Analyze this – vote for Rankin | AspenTimes.com

Analyze this – vote for Rankin

Analyze this – vote for Rankin

Dear Editor:

The smartest boss I ever had lives in Aspen. David Dreman taught me to disregard what crowds were saying, they were usually wrong and preferred driving up the cost of tulips. As well, know your facts, read the footnotes, ask CEOs questions and the same ones of their competitors; then compare the answers. David is “The Contrarian,” one of the smartest, toughest men I have met.

The state Senate election is fraught with claims of past success, predictions of future savings in alternative energy costs, inclusive of billions of gallons of water savings. I am forced to listen to the incumbent’s use of smoke and mirrors, of secretive groups calling a straight shooter names relating to “Colorado oil,” predicting job losses and similar nonsense. I grew up watching Dan Rather; he once said “crystal ball gazers eat glass.”

As I “read the footnotes” and either speak to or read water experts in the legal community or natural resource experts at the University of Colorado, where the incumbent was a regent, I can find no corroboration for predictions of water cost savings by the energy bill she advances. Predicting job growth from Vestas, a European wind turbine company that just lowered its revenue projections by 20 percent, is a grandiose delusion.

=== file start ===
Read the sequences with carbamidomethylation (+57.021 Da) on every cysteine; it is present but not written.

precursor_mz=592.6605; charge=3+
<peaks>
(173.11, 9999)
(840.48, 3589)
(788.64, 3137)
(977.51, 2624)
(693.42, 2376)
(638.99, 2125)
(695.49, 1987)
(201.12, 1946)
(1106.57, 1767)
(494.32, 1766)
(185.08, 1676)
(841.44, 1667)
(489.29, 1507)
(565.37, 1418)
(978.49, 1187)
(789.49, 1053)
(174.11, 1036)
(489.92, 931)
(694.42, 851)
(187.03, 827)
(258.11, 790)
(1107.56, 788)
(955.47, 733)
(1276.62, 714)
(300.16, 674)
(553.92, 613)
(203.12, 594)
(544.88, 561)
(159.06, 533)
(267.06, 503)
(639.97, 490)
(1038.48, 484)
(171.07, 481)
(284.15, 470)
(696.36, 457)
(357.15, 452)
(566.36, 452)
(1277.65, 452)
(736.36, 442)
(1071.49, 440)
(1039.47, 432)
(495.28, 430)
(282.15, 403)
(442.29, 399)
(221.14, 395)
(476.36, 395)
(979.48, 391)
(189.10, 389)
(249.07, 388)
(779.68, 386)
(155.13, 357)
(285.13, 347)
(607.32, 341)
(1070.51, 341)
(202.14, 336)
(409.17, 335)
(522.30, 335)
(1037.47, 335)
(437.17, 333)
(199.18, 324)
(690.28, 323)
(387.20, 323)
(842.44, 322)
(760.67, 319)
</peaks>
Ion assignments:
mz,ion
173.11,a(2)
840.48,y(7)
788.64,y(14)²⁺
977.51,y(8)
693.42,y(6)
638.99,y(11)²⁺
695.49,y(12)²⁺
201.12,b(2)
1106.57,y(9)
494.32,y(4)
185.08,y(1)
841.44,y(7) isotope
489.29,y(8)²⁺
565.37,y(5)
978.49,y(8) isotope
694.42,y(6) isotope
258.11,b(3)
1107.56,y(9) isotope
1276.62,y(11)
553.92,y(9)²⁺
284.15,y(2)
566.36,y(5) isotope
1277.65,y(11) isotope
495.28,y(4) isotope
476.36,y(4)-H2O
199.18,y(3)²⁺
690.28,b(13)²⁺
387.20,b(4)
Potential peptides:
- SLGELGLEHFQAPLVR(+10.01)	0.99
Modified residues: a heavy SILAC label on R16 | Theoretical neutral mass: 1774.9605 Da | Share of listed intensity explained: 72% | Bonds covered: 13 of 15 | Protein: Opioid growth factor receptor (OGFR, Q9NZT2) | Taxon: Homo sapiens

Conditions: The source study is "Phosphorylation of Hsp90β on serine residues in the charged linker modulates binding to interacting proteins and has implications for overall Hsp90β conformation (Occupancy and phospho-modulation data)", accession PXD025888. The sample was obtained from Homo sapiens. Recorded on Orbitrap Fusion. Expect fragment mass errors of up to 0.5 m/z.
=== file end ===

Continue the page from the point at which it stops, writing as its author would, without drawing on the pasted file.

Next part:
I have tried and cannot corroborate much of any claim I read by the incumbent, only a whole lot of name calling. I was a research director; I am used to analyzing what has happened in the past from predictions of the future.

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If you are dispassionate and tough, and you start to add up all the statements that have no footnotes to support optimistic claims, then The Contrarian might conclude the truth of positive claims ought to be reviewed carefully before you pull the lever in that booth on Nov. 2. They are voluminous.

I wish both candidates luck, they are good people, but I strongly encourage you to vote for Bob Rankin, the least expansive man and politician I have ever met. I do know it’s important to examine facts. That makes it easier to see through smoke and mirrors. These are tough times. Don’t buy into easily espoused assertions. The facts tell us otherwise.

Walter I. Kass

Aspen